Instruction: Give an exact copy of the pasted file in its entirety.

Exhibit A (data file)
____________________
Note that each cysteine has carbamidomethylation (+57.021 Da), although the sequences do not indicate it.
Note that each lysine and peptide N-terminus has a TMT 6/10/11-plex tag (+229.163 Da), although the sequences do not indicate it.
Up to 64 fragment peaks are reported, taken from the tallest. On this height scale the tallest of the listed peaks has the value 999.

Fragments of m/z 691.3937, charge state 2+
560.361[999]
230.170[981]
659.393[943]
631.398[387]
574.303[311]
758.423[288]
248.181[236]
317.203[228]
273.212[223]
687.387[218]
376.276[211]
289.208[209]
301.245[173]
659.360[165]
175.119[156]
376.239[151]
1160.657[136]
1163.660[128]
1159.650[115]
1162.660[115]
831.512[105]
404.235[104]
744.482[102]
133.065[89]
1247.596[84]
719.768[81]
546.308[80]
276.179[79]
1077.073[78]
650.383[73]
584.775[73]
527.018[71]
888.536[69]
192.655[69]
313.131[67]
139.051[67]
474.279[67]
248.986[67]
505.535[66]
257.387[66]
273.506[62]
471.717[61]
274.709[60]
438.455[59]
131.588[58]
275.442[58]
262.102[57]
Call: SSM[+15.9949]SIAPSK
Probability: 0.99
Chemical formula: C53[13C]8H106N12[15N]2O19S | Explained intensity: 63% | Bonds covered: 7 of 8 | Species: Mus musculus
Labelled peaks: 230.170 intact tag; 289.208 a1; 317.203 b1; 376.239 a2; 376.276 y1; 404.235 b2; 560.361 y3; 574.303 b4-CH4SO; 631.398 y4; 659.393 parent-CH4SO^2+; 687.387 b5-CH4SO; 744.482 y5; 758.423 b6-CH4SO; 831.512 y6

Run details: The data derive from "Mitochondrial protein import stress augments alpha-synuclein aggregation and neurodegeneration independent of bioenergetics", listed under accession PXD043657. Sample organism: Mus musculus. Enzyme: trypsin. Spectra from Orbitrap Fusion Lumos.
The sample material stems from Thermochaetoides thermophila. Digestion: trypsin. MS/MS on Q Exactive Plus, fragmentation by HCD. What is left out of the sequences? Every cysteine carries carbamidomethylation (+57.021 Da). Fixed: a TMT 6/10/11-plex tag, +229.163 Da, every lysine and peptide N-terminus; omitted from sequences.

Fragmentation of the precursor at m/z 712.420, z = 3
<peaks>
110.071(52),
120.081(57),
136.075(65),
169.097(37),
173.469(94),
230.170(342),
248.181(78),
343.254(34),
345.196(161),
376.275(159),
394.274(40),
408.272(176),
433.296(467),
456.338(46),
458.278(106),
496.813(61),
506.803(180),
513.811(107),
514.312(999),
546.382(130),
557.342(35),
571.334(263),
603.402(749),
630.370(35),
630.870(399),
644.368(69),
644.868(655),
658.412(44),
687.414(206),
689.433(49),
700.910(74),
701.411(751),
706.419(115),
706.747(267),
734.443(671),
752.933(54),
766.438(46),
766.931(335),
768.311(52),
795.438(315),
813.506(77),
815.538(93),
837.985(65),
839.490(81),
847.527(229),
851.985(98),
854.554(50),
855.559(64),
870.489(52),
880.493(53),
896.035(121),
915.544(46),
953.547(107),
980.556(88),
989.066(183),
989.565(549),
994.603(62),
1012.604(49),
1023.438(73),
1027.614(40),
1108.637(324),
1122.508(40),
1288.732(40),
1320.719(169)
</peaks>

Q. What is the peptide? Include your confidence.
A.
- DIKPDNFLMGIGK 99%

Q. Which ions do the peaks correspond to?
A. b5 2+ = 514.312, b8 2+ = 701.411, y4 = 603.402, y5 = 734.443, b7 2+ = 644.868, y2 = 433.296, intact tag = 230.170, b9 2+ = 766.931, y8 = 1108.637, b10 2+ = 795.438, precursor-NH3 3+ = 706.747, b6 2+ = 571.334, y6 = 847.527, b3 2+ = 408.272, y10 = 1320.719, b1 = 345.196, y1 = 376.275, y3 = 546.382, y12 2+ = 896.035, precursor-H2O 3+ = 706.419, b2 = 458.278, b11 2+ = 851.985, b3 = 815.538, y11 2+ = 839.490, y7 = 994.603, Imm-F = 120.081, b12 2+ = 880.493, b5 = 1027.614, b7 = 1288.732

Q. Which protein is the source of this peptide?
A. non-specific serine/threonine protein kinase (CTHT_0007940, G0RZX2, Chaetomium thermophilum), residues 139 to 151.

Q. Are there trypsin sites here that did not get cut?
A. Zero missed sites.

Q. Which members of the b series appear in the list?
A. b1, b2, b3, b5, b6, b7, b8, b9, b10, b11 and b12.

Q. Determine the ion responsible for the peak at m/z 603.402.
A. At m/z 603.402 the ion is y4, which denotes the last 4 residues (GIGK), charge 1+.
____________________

Note that each cysteine has carbamidomethylation (+57.021 Da), although the sequences do not indicate it.
Note that each lysine and peptide N-terminus has a TMT 6/10/11-plex tag (+229.163 Da), although the sequences do not indicate it.
Up to 64 fragment peaks are reported, taken from the tallest. On this height scale the tallest of the listed peaks has the value 999.

Fragments of m/z 691.3937, charge state 2+
560.361[999]
230.170[981]
659.393[943]
631.398[387]
574.303[311]
758.423[288]
248.181[236]
317.203[228]
273.212[223]
687.387[218]
376.276[211]
289.208[209]
301.245[173]
659.360[165]
175.119[156]
376.239[151]
1160.657[136]
1163.660[128]
1159.650[115]
1162.660[115]
831.512[105]
404.235[104]
744.482[102]
133.065[89]
1247.596[84]
719.768[81]
546.308[80]
276.179[79]
1077.073[78]
650.383[73]
584.775[73]
527.018[71]
888.536[69]
192.655[69]
313.131[67]
139.051[67]
474.279[67]
248.986[67]
505.535[66]
257.387[66]
273.506[62]
471.717[61]
274.709[60]
438.455[59]
131.588[58]
275.442[58]
262.102[57]
Call: SSM[+15.9949]SIAPSK
Probability: 0.99
Chemical formula: C53[13C]8H106N12[15N]2O19S | Explained intensity: 63% | Bonds covered: 7 of 8 | Species: Mus musculus
Labelled peaks: 230.170 intact tag; 289.208 a1; 317.203 b1; 376.239 a2; 376.276 y1; 404.235 b2; 560.361 y3; 574.303 b4-CH4SO; 631.398 y4; 659.393 parent-CH4SO^2+; 687.387 b5-CH4SO; 744.482 y5; 758.423 b6-CH4SO; 831.512 y6

Run details: The data derive from "Mitochondrial protein import stress augments alpha-synuclein aggregation and neurodegeneration independent of bioenergetics", listed under accession PXD043657. Sample organism: Mus musculus. Enzyme: trypsin. Spectra from Orbitrap Fusion Lumos.
The sample material stems from Thermochaetoides thermophila. Digestion: trypsin. MS/MS on Q Exactive Plus, fragmentation by HCD. What is left out of the sequences? Every cysteine carries carbamidomethylation (+57.021 Da). Fixed: a TMT 6/10/11-plex tag, +229.163 Da, every lysine and peptide N-terminus; omitted from sequences.

Fragmentation of the precursor at m/z 712.420, z = 3
<peaks>
110.071(52),
120.081(57),
136.075(65),
169.097(37),
173.469(94),
230.170(342),
248.181(78),
343.254(34),
345.196(161),
376.275(159),
394.274(40),
408.272(176),
433.296(467),
456.338(46),
458.278(106),
496.813(61),
506.803(180),
513.811(107),
514.312(999),
546.382(130),
557.342(35),
571.334(263),
603.402(749),
630.370(35),
630.870(399),
644.368(69),
644.868(655),
658.412(44),
687.414(206),
689.433(49),
700.910(74),
701.411(751),
706.419(115),
706.747(267),
734.443(671),
752.933(54),
766.438(46),
766.931(335),
768.311(52),
795.438(315),
813.506(77),
815.538(93),
837.985(65),
839.490(81),
847.527(229),
851.985(98),
854.554(50),
855.559(64),
870.489(52),
880.493(53),
896.035(121),
915.544(46),
953.547(107),
980.556(88),
989.066(183),
989.565(549),
994.603(62),
1012.604(49),
1023.438(73),
1027.614(40),
1108.637(324),
1122.508(40),
1288.732(40),
1320.719(169)
</peaks>

Q. What is the peptide? Include your confidence.
A.
- DIKPDNFLMGIGK 99%

Q. Which ions do the peaks correspond to?
A. b5 2+ = 514.312, b8 2+ = 701.411, y4 = 603.402, y5 = 734.443, b7 2+ = 644.868, y2 = 433.296, intact tag = 230.170, b9 2+ = 766.931, y8 = 1108.637, b10 2+ = 795.438, precursor-NH3 3+ = 706.747, b6 2+ = 571.334, y6 = 847.527, b3 2+ = 408.272, y10 = 1320.719, b1 = 345.196, y1 = 376.275, y3 = 546.382, y12 2+ = 896.035, precursor-H2O 3+ = 706.419, b2 = 458.278, b11 2+ = 851.985, b3 = 815.538, y11 2+ = 839.490, y7 = 994.603, Imm-F = 120.081, b12 2+ = 880.493, b5 = 1027.614, b7 = 1288.732

Q. Which protein is the source of this peptide?
A. non-specific serine/threonine protein kinase (CTHT_0007940, G0RZX2, Chaetomium thermophilum), residues 139 to 151.

Q. Are there trypsin sites here that did not get cut?
A. Zero missed sites.

Q. Which members of the b series appear in the list?
A. b1, b2, b3, b5, b6, b7, b8, b9, b10, b11 and b12.

Q. Determine the ion responsible for the peak at m/z 603.402.
A. At m/z 603.402 the ion is y4, which denotes the last 4 residues (GIGK), charge 1+.